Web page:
25 Surprising Facts You Didn’t Know About US Elections
The United States is the world’s largest economy if you’re looking at nominal GDP. We’re also a major leader in technology and innovation. Neil Armstrong was the first man to walk on the moon. The first cell phone was made by Motorola, an American company. Michigan-born Henry Ford was credited for developing the first affordable automobile. America is also home to some of the world’s most significant civil rights leaders, Martin Luther King Jr. and Rosa Parks. And don’t get us started on pop culture.
These are just a few of the reasons that the rest of the world looks to us for an example. This is why our presidential election, held every four years on the Tuesday after the first Monday in November, is viewed as an international event.
We’ve made history by voting this past decade. Barack Obama was the first African American to serve as POTUS, Hillary Clinton was the first woman to be nominated by a major party, and Donald J. Trump, 70, will be the oldest candidate to be sworn into office. But history was also made in years past.
1. Winning the popular vote but not the election didn’t just happen to former Secretary of State Hillary Clinton. It happened to four other candidates, including Al Gore in 2000.
2. To honor Election Day in 1996, the New York Times released this crossword. Clinton is filled in here but writing in his opponent Bob Dole would have worked out as well.
3. On Inauguration Day, the President can take their oath on any Bible or books of their choosing. In 2013, President Obama used two Bibles, Martin Luther King Jr.’s and Abraham Lincoln’s. He also used the latter for his 2009 inauguration.
4. Horace Greeley, founder of the New-York Tribune and the new Liberal Republican Party’s candidate in the 1872, passed away after the election but before the Electoral College balloted. Ulysses S. Grant came out as the victor that year by a wide margin.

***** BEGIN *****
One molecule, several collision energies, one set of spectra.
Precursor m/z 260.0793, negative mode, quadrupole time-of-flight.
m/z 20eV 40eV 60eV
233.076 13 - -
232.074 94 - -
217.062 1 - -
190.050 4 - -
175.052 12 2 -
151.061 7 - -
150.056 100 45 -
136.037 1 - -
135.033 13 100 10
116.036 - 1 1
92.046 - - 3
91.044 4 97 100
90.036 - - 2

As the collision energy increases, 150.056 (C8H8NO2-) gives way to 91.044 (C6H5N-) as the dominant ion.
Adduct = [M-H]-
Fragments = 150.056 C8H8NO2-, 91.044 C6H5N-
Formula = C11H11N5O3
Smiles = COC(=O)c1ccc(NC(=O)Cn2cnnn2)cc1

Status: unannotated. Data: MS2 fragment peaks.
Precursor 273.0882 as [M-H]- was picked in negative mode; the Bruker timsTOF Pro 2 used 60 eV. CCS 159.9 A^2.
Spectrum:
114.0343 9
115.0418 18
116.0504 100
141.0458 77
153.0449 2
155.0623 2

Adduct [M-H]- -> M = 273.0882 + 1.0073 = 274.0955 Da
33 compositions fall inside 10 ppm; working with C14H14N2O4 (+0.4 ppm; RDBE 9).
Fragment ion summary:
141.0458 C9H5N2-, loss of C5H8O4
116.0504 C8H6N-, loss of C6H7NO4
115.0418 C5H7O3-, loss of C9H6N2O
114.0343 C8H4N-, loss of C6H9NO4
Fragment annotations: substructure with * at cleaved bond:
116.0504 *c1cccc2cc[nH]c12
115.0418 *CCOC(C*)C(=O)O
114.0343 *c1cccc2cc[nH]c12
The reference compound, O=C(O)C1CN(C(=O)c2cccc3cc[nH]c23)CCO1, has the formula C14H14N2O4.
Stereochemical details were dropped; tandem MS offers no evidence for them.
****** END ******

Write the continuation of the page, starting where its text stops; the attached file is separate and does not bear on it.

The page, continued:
5. Even though Congress granted citizenship to Native Americans born in the U.S. on June 2, 1924, some states barred them from voting until 1957.
6. George Washington was the first and only U.S. president in history to be elected unanimously by the Electoral College. The nation was divided between Federalists and anti-Federalists but united in wanting Washington as their president. There were also no formal political parties at the time.
7. Would you have ever guessed that the White House once hosted one of the wildest parties in history? After swearing in, seventh president Andrew Jackson had about 20,000 guests in his new residence. Servants had to lure them out by placing tubs of juice and whiskey out on the lawn.
8. Al Smith was the Democratic U.S. presidential candidate in 1928, but the slogan “Vote for Al Smith and make your wet dreams come true” wasn’t due to him trying to fulfill any sexual desires. Smith was an anti-Prohibition, wet candidate, popular among drinkers.
9. One loss might be a big enough blow for some but these dreamers kept fighting. Presbyterian minister Norman Thomas of the Socialist Party ran for president six times and was never elected. Harold Stassen sought the Republican Party nomination nine times also without success. Henry Clay, leader of the Whigs, ran five times. Although he never won, he was considered central to national politics. He is best known for his work with the Compromise of 1850.
10. Martin Van Buren was the first natural born U.S. citizen to serve as president. The first seven were British subjects.